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16 Jun

What is Kyoto Like? a Perspective from One of Our Foreign Staff

              As the rainy season starts to roll in, bringing the muggy climate of the summer, many including me wish to stay inside. For many reasons other than that right now, many do choose to refrain from leaving their homes. A pandemic like this is surely not an easy thing to coupe within any city. But it gives us all time to reflect on our many journeys through our life. But I would like to take a moment to reflect on some of the amazing places and experiences that I have participated in over the past years I have lived in Kyoto.

              Let’s start off with an introduction. Hello! I work at Accommodation Japan part time. By day I go to university here in the city, and every other chance I get I am either out exploring the city of Kyoto or working! Personally, the one thing I cannot get enough of is nature in this country. Walks and hiking have always been a big part of my life since I was a kid growing up in Vancouver Canada. In Kyoto, unlike many other cities in Japan is an explorer’s dream. Filled with numerous shrines, temples, museums and galleries. And I wish to see them all.              

              Let’s start off with a little nature, shall we? The first thing you should know about Kyoto geographically is that it is an open-faced basin, surrounded by mountains on three sides. To the northeast of the city is a mountain that is know throughout the country know as Mt. Hiei (Hiei-zan).

(North of Kyoto city from the hiking trail up Mt. Hiei. Circa. June 2018, Photo taken by self)

              By hiking, not only do you get an experience like none other, being able to view the city from atop the mountain, at the top of the mountain there is a garden which does have an admission fee, but for those who are into art, scenery, and plant life, it is a spot I would recommend! There is even an observation tower to get a full 360 degree look towards Lake Biwa, the largest lake in Japan, and the city proper. For those who maybe don’t have enough energy to hike up the mountain, don’t worry! There another amazing experience for you to get up the mountain.

              At the end of the Eizan rail line, towards the Yase-Hieizan Guchi­ Terminus, you can get on a cable car to take you to the halfway point, and a small gondola to get you to the top! This was were I first experienced a cable car, which from what I understand is commonly used in very mountainous countries like Switzerland is pretty much a train that is attached by a cable to the top and is pulled up the side of the mountain on rails. From what I understand it is a little bit of a rarity nowadays to see on running that hasn’t been deconstructed.

              Now what else to show you all? How about a place that everyone knows? Kinkakuji, or the golden temple is another well known place, whilst it is not the original building, which unfortunately burnt down at the hands of an arson attack some 70 or so years ago. Its restoration and reconstruction project brought it back to its form that we know today. But there is one time of year to see the golden temple, which outclasses any other season. And that season is winter!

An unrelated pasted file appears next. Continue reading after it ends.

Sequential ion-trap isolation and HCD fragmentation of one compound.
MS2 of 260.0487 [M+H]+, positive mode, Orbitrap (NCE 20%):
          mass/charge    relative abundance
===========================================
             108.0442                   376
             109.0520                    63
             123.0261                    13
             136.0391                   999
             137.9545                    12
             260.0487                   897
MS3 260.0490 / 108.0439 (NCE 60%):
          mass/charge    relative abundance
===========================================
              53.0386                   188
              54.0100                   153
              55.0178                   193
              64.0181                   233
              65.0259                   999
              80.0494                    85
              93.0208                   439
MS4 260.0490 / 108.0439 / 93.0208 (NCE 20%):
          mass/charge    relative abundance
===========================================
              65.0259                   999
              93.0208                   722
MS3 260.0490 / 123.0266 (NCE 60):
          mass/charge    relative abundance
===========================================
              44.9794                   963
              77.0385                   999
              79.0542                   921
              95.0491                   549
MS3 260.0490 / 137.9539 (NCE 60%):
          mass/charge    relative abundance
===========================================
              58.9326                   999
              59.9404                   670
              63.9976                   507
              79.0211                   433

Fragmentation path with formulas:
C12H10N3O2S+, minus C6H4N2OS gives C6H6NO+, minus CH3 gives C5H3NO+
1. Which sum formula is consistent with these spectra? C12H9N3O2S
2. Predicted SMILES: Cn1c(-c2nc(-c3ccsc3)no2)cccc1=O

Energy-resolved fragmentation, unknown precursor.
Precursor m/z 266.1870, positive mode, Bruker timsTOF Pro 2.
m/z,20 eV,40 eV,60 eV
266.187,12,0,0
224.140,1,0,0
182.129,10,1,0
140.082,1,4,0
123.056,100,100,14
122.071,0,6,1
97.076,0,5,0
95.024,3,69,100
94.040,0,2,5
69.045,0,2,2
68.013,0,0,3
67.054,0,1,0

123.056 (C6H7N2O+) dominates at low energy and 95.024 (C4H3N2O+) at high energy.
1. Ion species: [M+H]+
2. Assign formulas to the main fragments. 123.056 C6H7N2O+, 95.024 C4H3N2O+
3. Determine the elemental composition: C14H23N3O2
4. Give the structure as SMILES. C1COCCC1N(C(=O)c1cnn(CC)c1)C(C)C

(On the one day that it snowed this year, Circa. Feb. 2020. Taken by Self)

              I bring up these two examples for a reason. They are both two sides of the same coin when travelling in Japan. One mistake that I see many people make when they come to Japan is that they go from one temple or shrine to the next, never stopping to take better looks at the things around them. It is like they have a checklist that they want to tick off and that’s all that they are here to do. While that is totally fine for people to do. These two examples depict two things you can do to give you chance to see things that distinguishes your travel from the rest. First of course, is getting out of the city, go see the sights from up on high, go on a hike! There are lots of hiking spots in Kyoto. The next is about timing. Japan has four distinct seasons. Unlike my home where its variable weather for three of the seasons sunny for one and has the funny nickname of Raincouver. Plan your trip around something you want to see. A festival, the cherry blossoms, maybe even try to catch the above mentioned elusive snowy Golden Temple! But other than those special occasions, keep your plan loose to fit the new experiences you may run into on the way!

              When someone asks me what it’s like to live in Kyoto, the special moments that only happen when either you’re here all year round, or when you plan for it are the things I point towards. And when I was asked to write this blog post I was very excited to show off what I find special about this place. The people you meet along the way are sure to be amazed with what you were able to see during your stay here.

That will be it from me for now, but feel free to contact us about anything you wish for you to help us with, as we wish to be of service to you.

Thank you for Reading

 (This blog post is of the opinion of the author only)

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